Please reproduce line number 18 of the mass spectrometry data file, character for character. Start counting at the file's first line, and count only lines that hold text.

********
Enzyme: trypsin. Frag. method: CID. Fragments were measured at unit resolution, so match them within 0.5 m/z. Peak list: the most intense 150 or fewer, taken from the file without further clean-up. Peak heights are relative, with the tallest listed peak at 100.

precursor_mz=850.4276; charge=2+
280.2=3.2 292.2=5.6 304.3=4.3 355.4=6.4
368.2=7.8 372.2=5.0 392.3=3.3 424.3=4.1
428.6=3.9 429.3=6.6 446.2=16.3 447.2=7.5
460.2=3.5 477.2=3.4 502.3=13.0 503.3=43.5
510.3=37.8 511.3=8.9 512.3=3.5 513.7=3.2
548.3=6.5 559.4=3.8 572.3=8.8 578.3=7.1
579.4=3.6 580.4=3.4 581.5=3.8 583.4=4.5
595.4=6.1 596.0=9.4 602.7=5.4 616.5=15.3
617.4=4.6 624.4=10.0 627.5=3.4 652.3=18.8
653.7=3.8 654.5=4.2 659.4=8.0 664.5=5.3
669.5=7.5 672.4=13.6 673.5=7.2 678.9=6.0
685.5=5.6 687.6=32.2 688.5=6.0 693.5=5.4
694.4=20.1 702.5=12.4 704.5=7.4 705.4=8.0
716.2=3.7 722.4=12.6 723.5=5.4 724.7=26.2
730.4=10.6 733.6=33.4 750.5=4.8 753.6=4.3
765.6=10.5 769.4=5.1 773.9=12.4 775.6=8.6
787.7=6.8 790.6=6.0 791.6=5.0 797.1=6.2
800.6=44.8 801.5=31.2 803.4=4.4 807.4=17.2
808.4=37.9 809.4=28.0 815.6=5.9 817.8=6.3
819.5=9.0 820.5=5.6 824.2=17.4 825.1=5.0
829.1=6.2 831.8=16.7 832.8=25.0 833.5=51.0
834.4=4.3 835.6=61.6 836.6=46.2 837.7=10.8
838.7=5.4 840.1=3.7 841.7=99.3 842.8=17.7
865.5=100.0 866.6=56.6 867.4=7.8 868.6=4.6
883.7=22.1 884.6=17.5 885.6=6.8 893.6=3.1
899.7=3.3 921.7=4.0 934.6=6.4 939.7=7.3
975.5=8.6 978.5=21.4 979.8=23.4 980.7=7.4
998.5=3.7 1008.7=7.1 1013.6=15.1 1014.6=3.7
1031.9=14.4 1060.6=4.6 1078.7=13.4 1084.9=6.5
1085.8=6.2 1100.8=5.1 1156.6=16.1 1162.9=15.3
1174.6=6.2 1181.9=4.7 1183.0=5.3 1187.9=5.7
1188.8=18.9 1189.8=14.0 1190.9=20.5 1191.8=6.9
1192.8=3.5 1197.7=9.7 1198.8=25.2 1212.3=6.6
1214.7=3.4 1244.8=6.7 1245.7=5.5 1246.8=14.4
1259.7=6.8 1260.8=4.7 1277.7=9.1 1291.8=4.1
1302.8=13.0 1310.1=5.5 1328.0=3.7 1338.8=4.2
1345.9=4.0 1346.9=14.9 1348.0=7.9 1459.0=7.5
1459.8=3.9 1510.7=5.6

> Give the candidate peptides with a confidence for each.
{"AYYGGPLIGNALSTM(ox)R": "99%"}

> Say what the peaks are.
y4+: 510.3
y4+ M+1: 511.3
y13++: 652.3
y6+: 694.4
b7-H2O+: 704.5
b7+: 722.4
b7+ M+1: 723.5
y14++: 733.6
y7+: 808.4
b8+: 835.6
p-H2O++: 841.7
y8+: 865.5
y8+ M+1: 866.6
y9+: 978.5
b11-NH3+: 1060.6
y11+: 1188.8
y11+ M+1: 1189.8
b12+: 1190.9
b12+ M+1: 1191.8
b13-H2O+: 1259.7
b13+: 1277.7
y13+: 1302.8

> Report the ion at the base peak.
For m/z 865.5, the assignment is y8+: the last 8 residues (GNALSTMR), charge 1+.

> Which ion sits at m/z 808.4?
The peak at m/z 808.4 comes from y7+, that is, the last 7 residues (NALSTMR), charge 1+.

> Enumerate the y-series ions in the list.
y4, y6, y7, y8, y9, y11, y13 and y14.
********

765.6=10.5 769.4=5.1 773.9=12.4 775.6=8.6